“Only you can write your story,” is something I and others often tell troubled authors. No matter how unoriginal you feel your work is, your take is unique because you are unique. The world is filled with similar stories, we remiind our fellow creators, but those are at best a framework animated by a unique author’s spirit.

However it seems we get suddenly judgmental when we decide how to spend our time. Is this book truly worth reading? Should we see this movie? We’re ready to encourage others to create, but suddenly far less interested in taking in various creations. This is not saying you have to read and watch everything, but that maybe you can be a little more open to experiences because your reading and viewing is also unique.

You are the only one that can write your story, and in turn you are the only one that reads a book or sees a movie your way.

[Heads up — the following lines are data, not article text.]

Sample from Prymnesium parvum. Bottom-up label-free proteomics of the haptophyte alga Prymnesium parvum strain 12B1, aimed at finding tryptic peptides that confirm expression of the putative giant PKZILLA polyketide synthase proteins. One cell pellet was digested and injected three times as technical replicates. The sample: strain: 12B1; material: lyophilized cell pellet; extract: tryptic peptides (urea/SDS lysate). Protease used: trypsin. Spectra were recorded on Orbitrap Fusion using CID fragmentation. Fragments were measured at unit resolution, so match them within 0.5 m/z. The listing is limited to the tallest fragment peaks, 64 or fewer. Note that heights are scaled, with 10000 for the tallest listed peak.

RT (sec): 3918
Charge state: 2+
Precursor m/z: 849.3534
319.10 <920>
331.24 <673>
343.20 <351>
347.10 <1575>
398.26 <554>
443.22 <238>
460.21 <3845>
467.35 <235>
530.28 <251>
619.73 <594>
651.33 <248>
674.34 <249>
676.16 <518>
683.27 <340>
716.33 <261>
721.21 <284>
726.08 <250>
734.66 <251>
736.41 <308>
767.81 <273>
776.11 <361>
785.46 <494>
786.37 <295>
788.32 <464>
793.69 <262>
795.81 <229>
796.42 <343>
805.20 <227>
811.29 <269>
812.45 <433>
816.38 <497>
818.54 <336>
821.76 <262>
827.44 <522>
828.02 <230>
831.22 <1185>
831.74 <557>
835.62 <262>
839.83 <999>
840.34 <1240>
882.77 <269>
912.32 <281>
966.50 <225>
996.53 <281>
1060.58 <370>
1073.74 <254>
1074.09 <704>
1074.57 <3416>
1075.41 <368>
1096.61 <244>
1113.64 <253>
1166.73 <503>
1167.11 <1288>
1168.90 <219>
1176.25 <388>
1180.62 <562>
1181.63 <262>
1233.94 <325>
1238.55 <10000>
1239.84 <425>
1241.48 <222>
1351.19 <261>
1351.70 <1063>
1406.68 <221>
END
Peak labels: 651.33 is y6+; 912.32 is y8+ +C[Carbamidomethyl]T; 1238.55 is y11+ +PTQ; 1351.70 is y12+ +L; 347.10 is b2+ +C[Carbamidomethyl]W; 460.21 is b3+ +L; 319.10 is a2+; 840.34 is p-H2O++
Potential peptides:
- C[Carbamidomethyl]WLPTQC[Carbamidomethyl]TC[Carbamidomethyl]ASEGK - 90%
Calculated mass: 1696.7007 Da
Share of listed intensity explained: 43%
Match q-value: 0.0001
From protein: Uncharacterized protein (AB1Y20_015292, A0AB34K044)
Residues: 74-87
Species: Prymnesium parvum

(Besides, as Serdar notes in a column that semi-inspired this one, you can just stop if something is truly awful.)

Your reading or viewing experience is just as unique as anything you create. You will have insights no one else has, and find inspiration unique to your own creativity. You will find flaws no one else saw, and take away lessons no one else will learn. However you consume an artistic experience, that experience is yours and what you take from it is yours.

As an example, let me tell you about when I read a compendium of Lupin stories, tales of the titular gentleman thief by Maurice Leblanc. I wanted to see what the fuss was about, and I had two takeaways. The first was that I didn’t get the popularity, and figured it was a cultural difference. The second was that the concise writing, even in translation, provided a good example of doing a lot with few words – Leblanc could do in a paragraph what might take another author a page. I didn’t fall in love with Lupin, but the style helped me reduce my own gratuitous wordiness.

That was my experience. Yours might be different, and perhaps if we talked we’d learn twice as much.

Guard your time, definitely. But don’t guard it so much you find you’re in a self-made prison.

Steven Savage